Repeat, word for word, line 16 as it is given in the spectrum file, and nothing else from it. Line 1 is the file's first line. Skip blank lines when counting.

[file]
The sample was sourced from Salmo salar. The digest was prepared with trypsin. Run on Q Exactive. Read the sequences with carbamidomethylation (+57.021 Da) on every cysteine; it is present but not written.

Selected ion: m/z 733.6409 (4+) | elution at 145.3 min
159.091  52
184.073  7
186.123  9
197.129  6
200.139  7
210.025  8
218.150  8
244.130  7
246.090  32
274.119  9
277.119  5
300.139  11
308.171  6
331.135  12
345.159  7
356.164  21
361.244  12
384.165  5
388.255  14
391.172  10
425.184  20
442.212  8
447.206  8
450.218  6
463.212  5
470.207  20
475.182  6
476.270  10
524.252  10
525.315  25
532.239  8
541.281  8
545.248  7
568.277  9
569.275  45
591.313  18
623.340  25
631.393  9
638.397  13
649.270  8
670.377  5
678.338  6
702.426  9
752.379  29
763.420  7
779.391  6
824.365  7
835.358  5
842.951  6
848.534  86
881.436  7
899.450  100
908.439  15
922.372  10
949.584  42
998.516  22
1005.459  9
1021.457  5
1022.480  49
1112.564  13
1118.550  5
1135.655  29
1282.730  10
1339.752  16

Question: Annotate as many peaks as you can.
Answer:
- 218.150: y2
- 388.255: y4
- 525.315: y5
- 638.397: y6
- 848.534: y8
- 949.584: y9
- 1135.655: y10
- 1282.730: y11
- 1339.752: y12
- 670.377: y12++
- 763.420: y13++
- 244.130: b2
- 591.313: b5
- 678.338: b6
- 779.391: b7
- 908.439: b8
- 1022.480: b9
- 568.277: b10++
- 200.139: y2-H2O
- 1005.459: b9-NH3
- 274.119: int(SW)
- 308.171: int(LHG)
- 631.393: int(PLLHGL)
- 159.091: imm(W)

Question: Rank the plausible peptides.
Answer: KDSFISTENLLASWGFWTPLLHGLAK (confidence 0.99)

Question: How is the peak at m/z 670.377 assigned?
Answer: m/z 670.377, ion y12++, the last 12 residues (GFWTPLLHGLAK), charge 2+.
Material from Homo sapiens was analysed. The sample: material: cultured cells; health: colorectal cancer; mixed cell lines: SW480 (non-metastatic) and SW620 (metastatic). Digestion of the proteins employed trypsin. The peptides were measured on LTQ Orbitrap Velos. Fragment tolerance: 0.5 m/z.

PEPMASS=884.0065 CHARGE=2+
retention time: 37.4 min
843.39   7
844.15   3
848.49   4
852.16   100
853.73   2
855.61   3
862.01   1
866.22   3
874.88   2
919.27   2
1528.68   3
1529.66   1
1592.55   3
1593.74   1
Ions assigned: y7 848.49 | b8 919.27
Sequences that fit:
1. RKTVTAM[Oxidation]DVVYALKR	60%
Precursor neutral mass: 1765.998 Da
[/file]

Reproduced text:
331.135  12